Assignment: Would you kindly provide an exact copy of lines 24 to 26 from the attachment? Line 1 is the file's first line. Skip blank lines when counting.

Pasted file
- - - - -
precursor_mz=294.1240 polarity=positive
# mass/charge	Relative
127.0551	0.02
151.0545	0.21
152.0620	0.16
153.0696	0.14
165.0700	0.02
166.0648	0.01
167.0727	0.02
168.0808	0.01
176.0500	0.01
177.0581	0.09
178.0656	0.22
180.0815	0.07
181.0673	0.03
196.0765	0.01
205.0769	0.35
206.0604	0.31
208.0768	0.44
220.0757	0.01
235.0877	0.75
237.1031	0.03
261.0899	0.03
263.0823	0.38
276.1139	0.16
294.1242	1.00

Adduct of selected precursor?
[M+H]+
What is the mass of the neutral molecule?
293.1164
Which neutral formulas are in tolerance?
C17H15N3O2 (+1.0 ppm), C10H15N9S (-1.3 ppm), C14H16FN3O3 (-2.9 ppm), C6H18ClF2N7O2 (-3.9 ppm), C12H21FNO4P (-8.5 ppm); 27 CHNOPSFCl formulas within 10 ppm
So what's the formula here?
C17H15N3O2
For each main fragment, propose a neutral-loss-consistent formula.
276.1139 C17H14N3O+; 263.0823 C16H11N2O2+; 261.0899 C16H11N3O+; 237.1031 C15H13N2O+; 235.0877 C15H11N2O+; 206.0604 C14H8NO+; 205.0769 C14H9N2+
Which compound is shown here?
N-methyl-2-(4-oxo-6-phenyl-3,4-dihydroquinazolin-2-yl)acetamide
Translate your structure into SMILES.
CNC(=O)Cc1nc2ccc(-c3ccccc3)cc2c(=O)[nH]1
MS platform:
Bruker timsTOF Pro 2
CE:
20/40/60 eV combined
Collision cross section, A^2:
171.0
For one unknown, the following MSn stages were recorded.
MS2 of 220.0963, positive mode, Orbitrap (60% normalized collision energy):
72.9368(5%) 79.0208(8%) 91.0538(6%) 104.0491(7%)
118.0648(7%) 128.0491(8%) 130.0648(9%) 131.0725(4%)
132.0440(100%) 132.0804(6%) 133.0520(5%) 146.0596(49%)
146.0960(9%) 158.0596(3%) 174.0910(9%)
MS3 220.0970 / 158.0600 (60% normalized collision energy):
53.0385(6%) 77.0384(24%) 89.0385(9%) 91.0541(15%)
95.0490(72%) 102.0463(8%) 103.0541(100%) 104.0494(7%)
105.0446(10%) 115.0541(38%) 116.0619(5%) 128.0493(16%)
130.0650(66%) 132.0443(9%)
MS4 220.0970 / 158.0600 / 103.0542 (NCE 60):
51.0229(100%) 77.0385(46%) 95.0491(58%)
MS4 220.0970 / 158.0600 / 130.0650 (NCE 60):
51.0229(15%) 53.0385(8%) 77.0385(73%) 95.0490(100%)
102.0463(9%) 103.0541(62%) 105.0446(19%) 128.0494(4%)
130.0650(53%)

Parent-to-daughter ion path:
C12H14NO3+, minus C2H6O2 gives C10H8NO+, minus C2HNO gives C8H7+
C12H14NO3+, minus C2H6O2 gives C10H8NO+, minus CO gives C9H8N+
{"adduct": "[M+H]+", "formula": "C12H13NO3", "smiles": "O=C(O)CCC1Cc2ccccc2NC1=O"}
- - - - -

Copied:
263.0823	0.38
276.1139	0.16
294.1242	1.00